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Optics Express

Optics Express

  • Editor: Andrew M. Weiner
  • Vol. 21, Iss. 7 — Apr. 8, 2013
  • pp: 8865–8872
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Fully-elastic multi-granular network with space/frequency/time switching using multi-core fibres and programmable optical nodes

N. Amaya, M. Irfan, G. Zervas, R. Nejabati, D. Simeonidou, J. Sakaguchi, W. Klaus, B.J. Puttnam, T. Miyazawa, Y. Awaji, N. Wada, and I. Henning  »View Author Affiliations


Optics Express, Vol. 21, Issue 7, pp. 8865-8872 (2013)
http://dx.doi.org/10.1364/OE.21.008865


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Abstract

We present the first elastic, space division multiplexing, and multi-granular network based on two 7-core MCF links and four programmable optical nodes able to switch traffic utilising the space, frequency and time dimensions with over 6000-fold bandwidth granularity. Results show good end-to-end performance on all channels with power penalties between 0.75 dB and 3.7 dB.

© 2013 OSA

1. Introduction

In this paper, we present results from the first optical multi-dimensional networking demonstration based on two 7-core MCFs and four programmable AoD all-optical nodes able to switch traffic in space, frequency and time, with a range of bandwidth granularity of over 6000 fold [7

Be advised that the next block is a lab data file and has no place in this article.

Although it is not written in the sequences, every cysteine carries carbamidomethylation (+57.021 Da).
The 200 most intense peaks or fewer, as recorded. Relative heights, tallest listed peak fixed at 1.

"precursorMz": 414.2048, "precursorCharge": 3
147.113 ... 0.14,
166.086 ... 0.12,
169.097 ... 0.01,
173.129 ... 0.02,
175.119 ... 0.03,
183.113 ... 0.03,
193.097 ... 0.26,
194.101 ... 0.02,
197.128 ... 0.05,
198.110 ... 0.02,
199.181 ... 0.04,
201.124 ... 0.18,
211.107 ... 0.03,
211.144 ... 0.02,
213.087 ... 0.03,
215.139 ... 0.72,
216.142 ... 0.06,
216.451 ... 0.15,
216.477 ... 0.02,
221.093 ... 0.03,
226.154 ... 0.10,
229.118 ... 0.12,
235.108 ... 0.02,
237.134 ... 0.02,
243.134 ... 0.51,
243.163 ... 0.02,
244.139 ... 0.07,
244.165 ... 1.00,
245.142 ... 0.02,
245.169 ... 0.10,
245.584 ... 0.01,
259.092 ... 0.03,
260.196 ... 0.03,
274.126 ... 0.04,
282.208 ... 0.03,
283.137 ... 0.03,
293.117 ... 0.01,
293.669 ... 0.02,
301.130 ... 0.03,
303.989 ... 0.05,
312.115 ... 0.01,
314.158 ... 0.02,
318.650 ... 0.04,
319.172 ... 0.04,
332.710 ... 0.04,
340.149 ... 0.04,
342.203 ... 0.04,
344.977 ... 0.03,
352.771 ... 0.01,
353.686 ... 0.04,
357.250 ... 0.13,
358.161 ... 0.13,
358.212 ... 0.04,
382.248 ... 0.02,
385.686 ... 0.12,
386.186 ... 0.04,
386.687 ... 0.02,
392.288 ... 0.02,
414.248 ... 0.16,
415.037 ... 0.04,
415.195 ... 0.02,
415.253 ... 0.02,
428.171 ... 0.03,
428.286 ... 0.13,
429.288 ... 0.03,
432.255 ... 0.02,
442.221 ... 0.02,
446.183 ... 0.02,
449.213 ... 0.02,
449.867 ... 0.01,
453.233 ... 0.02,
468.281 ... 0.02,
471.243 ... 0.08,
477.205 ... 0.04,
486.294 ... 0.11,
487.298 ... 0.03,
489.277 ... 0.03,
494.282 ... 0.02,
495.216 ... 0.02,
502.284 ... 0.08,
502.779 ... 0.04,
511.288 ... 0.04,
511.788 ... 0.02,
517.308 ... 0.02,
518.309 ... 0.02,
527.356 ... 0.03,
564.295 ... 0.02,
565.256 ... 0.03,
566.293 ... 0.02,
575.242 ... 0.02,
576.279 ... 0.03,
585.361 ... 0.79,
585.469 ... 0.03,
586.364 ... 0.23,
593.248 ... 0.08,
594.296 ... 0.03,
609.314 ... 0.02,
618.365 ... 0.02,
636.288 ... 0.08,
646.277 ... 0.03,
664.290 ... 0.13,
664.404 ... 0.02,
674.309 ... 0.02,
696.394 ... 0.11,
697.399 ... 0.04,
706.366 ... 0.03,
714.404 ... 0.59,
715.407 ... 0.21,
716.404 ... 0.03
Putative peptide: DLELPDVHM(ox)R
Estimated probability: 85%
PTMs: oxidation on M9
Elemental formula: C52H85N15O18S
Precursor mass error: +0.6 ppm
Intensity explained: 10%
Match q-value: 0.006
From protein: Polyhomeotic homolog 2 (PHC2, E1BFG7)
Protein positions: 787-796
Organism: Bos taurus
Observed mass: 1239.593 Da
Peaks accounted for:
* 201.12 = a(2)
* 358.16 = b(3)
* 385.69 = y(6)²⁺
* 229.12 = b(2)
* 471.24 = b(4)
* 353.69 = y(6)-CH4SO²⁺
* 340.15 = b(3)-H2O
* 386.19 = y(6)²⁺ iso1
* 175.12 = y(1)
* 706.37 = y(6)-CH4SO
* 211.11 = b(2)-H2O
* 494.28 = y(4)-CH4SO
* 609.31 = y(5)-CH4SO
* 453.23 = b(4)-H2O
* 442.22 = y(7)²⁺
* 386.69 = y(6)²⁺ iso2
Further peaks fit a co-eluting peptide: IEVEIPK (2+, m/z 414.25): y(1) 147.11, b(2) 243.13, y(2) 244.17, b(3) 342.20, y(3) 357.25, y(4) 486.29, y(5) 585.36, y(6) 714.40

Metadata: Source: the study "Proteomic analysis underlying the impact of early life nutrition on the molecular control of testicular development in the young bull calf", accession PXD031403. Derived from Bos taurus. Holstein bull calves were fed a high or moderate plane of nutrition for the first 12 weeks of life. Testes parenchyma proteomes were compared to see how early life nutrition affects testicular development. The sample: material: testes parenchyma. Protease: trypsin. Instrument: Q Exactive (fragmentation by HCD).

7. N. Amaya, M. Irfan, G. Zervas, R. Nejabati, D. Simeonidou, J. Sakaguchi, W. Klaus, B. J. Puttnam, T. Miyazawa, Y. Awaji, N. Wada, and I. Henning, “First fully-elastic multi-granular network with space/frequency/time switching using multi-core fibres and programmable optical nodes,” in European Conference and Exhibition on Optical Communication. Optical Society of America, 2012, p. Th.3.D.3.

]. We successfully demonstrate end-to-end transport of 5.7-Tb/s traffic, using a combination of fixed/flexgrid, elastic band and sub-wavelength switching. Channels include 4x555 Gb/s, 60x42.7 Gb/s and 38x10 Gb/s wavelength channels, plus 12x42.7 Gb/s and 6x10 Gb/s time-multiplexed sub-wavelength.

2. Multi-granular switching using space, frequency and time

Optical networks using SDM technology will be required to switch large volumes of traffic combined with the flexibility to switch bands or individual wavelength and sub-wavelength channels. In this paper we demonstrate that by switching in space, frequency and time, as shown in Fig. 1(a)